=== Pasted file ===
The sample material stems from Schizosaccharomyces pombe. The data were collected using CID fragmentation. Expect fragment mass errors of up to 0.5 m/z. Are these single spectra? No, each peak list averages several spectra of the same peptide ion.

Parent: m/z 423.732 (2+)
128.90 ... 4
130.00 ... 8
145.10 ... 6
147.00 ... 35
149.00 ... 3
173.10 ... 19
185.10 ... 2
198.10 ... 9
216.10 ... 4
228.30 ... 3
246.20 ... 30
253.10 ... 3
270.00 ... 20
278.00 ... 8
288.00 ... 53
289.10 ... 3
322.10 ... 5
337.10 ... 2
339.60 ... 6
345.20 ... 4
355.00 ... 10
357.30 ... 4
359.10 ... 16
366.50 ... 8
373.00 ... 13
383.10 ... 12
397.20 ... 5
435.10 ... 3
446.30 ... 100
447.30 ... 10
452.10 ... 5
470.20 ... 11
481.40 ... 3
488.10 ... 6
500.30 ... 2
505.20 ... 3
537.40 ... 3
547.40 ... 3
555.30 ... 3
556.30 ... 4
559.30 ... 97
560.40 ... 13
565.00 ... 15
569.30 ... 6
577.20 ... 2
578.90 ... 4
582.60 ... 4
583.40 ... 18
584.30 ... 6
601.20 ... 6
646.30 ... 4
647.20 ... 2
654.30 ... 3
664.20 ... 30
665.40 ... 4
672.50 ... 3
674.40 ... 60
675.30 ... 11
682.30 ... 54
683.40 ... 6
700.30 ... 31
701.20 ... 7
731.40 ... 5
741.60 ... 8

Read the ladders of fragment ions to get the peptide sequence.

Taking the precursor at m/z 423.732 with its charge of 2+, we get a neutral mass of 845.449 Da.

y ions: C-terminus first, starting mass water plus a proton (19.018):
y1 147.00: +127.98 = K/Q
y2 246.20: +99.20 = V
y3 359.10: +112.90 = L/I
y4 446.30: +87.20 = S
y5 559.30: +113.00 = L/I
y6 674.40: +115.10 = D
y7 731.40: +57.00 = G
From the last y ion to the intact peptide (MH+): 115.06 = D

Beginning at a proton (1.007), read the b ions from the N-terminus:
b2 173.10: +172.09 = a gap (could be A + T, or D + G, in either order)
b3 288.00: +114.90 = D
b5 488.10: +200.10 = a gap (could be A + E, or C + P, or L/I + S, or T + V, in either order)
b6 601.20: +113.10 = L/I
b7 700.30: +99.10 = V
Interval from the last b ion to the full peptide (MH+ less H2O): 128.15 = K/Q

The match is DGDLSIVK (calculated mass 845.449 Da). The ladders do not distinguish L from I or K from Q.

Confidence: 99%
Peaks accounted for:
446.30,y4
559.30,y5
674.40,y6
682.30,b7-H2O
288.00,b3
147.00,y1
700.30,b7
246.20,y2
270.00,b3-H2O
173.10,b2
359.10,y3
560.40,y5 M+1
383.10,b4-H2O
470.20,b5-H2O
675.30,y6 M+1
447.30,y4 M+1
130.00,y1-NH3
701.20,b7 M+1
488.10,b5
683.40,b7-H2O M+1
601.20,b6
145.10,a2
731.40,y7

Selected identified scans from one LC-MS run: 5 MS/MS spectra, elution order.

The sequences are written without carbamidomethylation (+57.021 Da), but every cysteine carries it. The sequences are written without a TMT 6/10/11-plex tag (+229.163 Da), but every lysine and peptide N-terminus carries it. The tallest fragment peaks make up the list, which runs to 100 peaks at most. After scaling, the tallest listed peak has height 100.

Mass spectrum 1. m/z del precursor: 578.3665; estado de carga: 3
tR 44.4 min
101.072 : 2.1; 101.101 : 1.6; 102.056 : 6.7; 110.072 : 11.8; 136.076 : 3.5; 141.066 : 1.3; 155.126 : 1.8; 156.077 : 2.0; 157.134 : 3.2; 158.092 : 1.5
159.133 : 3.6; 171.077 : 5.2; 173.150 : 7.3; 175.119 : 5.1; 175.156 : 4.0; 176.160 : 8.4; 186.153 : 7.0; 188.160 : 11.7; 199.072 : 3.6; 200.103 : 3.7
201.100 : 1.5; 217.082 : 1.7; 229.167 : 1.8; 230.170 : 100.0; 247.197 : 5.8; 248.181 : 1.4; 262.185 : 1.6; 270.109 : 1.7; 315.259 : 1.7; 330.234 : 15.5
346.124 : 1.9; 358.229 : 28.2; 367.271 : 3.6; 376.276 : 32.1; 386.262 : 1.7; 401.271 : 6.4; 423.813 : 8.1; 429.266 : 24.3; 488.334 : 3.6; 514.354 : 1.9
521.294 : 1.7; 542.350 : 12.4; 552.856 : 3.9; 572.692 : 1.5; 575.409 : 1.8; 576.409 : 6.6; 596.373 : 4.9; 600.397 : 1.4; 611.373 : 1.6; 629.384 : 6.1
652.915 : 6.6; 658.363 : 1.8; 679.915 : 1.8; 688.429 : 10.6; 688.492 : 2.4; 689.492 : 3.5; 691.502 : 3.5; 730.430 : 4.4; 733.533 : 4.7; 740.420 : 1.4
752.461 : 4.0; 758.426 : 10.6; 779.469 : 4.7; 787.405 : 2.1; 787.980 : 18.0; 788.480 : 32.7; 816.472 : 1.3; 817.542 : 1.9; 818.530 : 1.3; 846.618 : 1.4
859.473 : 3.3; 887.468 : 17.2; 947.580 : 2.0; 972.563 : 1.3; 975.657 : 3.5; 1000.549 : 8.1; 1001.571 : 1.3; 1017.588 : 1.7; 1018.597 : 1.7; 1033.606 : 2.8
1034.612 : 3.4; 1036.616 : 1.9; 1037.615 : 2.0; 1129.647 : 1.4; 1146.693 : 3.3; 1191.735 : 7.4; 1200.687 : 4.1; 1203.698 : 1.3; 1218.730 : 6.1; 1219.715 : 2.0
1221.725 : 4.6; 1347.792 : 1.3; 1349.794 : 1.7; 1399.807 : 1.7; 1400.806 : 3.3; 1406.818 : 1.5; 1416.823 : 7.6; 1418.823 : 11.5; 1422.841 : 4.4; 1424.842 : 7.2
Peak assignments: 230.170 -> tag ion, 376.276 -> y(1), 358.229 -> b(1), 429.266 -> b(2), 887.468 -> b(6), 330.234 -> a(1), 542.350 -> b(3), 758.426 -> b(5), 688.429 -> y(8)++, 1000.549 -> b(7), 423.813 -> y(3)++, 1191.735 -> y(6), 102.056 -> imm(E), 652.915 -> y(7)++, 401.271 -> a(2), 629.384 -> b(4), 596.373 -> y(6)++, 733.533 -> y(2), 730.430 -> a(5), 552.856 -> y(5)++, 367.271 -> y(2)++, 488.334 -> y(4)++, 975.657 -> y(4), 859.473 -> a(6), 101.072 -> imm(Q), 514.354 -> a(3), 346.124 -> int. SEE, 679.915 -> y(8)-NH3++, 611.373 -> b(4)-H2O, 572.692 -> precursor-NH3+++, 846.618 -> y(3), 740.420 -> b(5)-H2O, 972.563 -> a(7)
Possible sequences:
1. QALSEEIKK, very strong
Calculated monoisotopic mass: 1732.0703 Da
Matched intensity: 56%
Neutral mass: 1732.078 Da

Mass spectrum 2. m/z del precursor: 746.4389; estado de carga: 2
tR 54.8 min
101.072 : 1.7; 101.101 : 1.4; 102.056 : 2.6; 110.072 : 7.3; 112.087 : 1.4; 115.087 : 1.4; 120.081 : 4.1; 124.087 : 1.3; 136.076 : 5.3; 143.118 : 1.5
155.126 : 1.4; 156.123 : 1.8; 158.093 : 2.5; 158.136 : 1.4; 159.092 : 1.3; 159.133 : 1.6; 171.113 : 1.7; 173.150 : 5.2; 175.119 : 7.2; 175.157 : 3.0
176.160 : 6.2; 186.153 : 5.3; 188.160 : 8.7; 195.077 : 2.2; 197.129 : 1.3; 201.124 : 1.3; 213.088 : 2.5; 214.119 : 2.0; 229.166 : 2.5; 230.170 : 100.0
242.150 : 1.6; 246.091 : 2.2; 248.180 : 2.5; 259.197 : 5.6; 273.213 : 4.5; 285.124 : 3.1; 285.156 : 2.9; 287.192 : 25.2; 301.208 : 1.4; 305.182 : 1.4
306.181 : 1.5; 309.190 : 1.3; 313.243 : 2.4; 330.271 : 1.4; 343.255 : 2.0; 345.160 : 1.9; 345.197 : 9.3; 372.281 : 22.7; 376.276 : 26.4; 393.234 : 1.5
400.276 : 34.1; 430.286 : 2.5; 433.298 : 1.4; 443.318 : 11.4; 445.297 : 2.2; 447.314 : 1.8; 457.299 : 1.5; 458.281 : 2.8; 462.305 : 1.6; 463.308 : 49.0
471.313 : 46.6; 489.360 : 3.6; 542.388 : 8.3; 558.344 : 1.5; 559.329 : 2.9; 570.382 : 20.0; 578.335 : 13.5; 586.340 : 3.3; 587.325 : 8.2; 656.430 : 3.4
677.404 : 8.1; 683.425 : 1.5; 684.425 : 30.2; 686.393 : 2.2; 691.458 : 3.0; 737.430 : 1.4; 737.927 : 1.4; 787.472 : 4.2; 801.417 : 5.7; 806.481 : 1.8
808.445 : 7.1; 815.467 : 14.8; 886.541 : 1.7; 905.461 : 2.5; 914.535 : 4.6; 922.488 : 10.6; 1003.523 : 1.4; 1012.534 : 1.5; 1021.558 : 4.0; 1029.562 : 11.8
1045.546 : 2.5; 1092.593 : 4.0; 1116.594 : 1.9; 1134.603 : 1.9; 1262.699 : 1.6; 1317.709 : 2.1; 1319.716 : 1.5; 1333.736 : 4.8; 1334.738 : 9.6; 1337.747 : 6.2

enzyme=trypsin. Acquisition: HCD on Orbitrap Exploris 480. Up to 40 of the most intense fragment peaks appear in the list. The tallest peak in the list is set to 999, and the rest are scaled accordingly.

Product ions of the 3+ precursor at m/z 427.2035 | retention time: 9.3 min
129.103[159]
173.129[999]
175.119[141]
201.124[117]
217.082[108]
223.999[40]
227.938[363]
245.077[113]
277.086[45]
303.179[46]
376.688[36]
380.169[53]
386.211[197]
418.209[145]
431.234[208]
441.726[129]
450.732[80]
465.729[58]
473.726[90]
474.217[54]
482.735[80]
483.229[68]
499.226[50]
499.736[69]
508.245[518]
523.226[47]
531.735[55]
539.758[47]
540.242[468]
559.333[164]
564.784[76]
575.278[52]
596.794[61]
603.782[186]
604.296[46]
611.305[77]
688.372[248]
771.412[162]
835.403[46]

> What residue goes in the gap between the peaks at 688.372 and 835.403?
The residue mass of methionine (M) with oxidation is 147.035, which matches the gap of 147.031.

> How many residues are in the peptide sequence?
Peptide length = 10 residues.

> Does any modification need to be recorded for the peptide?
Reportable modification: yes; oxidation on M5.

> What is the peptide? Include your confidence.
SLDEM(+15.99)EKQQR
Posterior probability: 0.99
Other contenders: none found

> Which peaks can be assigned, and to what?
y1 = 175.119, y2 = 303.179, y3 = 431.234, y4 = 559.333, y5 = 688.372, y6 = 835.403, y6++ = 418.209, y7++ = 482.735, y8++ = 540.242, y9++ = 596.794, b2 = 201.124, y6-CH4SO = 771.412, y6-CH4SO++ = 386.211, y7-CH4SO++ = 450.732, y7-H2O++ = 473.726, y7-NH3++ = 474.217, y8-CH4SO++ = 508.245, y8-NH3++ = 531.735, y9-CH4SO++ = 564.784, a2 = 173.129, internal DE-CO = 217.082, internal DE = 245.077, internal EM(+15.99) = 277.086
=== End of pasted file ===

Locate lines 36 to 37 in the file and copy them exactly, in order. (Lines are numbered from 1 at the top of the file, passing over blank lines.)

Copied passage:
488.10 ... 6
500.30 ... 2